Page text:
Oregon property owners who lost their homes or businesses to wildfires now face another challenge – paying property taxes based on the pre-fire value of what was destroyed. It may ultimately take state legislation to provide adequate tax relief.
Wildfire victims can apply for relief by showing how damage has affected the real market value of their property. However, that may not produce the relief homeowners want because the taxable values of their homes and land is substantially lower than the real market value, thanks to a ballot measure Oregonians approved in 1997 to limit the growth in property taxes.
County assessors will send property tax bills next week, which are due November 15 and will reflect pre-fire property valuations. Property owners can apply for a revaluation in light of the devastation, but that may not come in time or provide enough relief for beleaguered homeowners and businesses that have a sizable bill to pay. If they can’t pay their property taxes, they could be subject to late fees of 1.3 percent per month.
Even if property values are reduced, the reduction may not cover the loss because of a wrinkle in Oregon property tax law dating back to Measure 50 in 1997. Marion County Assessor Tom Rohlfing explains why:
- To qualify for tax relief, property owners with property badly damaged or destroyed by fires, tornadoes, lightning or an “act of God” must show the negative impact on the property’s real market value.
- However, many property owners pay taxes based on a property’s taxable value, which can be substantially lower than its real market value.
- That means in some cases a reduction in real market value may not differ that much from the taxable value.
Rohlfing, in an interview with the Salem Reporter, provided an example:
For instance, a single-family home in Detroit on a quarter acre, with a finished attic and garden shed had a taxable value of $120,870 for last year’s taxes. The property’s total tax of $1,829 for both the land and the structures helped pay for local school bonds, the library, the fire district, as well as city and county governments., the property had a market value of $217,79, so the fire would have to reduce the overall taxable value by more than $97,000 for the property owner to see any tax relief.
If land represents the largest part of a property tax valuation, then it may be even harder for a property taxpayer to realize any meaningful tax relief, Rohlfing said.
Legislation may be needed to provide wider leeway for impacted property owners and some assurance for public entities that depend on property tax revenues, which could be reduced. Lawmakers also may play a role in dispersing wildfire relief funds from the Federal Emergency Management Agency.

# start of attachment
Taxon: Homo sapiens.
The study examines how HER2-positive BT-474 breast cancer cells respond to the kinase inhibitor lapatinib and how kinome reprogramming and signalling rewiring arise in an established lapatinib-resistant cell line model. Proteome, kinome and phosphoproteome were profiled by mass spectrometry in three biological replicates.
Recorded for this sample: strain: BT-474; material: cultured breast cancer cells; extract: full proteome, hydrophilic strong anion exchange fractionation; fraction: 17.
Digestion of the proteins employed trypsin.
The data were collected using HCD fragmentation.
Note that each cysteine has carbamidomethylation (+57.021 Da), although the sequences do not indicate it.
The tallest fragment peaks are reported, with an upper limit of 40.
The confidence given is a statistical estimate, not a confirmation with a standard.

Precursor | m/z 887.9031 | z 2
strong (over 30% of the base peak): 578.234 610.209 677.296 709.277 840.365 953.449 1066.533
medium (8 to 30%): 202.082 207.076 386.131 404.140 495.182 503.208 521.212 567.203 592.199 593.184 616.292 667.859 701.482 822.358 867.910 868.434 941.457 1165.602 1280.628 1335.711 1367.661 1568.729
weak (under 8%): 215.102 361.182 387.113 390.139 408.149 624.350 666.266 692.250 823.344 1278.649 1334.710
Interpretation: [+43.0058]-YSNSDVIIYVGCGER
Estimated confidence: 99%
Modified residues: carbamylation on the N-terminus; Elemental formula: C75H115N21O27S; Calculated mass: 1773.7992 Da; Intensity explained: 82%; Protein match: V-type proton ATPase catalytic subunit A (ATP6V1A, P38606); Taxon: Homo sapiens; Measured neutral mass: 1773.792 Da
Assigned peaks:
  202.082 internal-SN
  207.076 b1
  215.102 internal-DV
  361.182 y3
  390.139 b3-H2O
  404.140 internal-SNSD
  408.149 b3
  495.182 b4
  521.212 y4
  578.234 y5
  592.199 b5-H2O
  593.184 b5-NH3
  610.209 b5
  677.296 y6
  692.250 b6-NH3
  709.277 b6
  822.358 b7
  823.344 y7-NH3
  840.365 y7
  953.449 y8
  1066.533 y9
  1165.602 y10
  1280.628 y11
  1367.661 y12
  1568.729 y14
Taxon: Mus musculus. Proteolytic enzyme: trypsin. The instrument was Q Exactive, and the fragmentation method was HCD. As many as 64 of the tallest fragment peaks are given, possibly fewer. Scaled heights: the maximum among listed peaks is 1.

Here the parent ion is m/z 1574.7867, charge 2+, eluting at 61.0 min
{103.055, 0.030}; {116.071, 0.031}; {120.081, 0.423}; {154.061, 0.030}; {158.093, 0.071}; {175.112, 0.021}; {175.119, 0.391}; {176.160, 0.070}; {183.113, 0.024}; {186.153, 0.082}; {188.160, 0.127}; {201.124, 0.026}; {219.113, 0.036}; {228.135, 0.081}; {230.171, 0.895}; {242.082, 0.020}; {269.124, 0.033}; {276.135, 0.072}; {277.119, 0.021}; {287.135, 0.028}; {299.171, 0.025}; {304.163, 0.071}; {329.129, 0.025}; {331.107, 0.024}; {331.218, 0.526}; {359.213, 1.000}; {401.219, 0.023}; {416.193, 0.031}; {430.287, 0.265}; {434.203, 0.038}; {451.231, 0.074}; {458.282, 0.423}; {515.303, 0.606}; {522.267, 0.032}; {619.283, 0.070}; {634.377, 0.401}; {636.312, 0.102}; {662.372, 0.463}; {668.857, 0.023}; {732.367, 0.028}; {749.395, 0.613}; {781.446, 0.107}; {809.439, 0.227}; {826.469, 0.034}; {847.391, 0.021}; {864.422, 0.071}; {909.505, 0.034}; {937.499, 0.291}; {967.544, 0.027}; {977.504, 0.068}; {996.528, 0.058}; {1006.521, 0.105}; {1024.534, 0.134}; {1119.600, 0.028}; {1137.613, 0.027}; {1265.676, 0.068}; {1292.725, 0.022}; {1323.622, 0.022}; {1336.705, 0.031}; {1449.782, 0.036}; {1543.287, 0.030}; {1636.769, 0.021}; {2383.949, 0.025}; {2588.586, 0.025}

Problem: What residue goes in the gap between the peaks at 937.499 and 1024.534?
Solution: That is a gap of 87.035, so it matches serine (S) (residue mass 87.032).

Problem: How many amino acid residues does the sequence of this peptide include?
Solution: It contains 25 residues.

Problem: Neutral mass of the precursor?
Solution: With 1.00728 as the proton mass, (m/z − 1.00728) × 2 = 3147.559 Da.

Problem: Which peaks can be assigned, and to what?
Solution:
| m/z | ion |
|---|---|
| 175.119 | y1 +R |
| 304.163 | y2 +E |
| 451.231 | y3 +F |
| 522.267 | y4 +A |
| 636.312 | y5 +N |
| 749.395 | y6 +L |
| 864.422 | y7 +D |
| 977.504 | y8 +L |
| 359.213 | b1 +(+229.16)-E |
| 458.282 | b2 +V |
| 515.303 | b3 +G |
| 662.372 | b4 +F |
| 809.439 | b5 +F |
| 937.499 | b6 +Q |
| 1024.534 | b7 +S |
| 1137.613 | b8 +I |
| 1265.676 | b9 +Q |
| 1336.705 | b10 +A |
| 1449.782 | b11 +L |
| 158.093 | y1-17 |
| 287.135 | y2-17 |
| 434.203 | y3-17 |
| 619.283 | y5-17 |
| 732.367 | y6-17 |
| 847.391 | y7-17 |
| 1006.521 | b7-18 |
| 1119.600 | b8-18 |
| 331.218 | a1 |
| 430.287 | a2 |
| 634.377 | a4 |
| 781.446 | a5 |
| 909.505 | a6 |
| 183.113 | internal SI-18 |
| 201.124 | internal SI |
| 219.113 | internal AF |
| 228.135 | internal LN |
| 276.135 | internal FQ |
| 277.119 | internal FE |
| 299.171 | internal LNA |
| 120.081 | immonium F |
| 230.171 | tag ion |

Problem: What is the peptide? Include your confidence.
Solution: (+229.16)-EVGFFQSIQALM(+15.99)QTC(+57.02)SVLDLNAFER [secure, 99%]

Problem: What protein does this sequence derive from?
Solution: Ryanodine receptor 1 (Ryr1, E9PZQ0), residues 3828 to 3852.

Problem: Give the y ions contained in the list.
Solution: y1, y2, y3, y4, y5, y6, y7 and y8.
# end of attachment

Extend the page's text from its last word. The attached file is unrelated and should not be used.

However, any legislative change faces a variety of challenges heading into the 2021 session. With a virtual session all but guaranteed, most advocates expect little to no in-person interactions with policymakers, creating significant problems messaging potentially complicated and dense property tax legislation. Far from a simple “elevator speech” conversation, property tax bills have the habit of causing glazed over looks and lack of attention from even the most veteran lawmakers, let alone the 15-20 percent of freshman legislators expected next year.
In addition, with 2020 showing no signs of relaxing its ability to throw emergencies in our collective path, lawmakers may be focused on yet another new crisis by the time February 2021 and the new session rolls around. Bitter 2020 legislative campaigns could yield increased partisanship in next year’s session that makes relief for wildfire victims in largely rural areas political pawns in partisan battles.
Voters Altered Oregon’s Property Tax with Two Ballot Measures
Oregonians approved two ballot measures in the 1990s that fundamentally changed Oregon’s property tax system.
Measure 5, which passed in 1990, placed dollar limits on the amount of property taxes that go to public schools and general government operations. The limitation on school funding from the property tax forced the state to pick up the slack. Before Measure 5, local property taxes contributed 70 percent of public-school funding and the state paid the remaining 30 percent. Afterward, roles were reversed with the state picking up 70 percent of the cost of public schools. One side effect of the switch was state approval of a school funding equalization formula.
Measure 50 passed in 1997 to correct flaws in a property tax limitation measure that voters approved in 1996. Whereas Measure 5 limited the property tax as a percentage of real market value, Measure 50 constrained assessed values by placing a 3 percent limit on how much a property could appreciate annually for tax purposes. That produced what is called “taxable value”, which is distinct from “real market value” or what a willing buyer would pay for a property.
Over time, the gap between taxable and real market values has widened, especially for rapidly appreciating property. It also has created a patchwork of values. Measure 50 allows taxable value to be adjusted to equal fair market value when a property is transacted to a new owner. That means next-door neighbors with identical houses could have significantly different taxable values and property taxes, determined by when they bought their homes.
Constrained taxable values relative to real market values could compound efforts to provide property tax relief for many wildfire victims, especially long-time homeowners who benefit from lower taxable values and smaller property tax payments.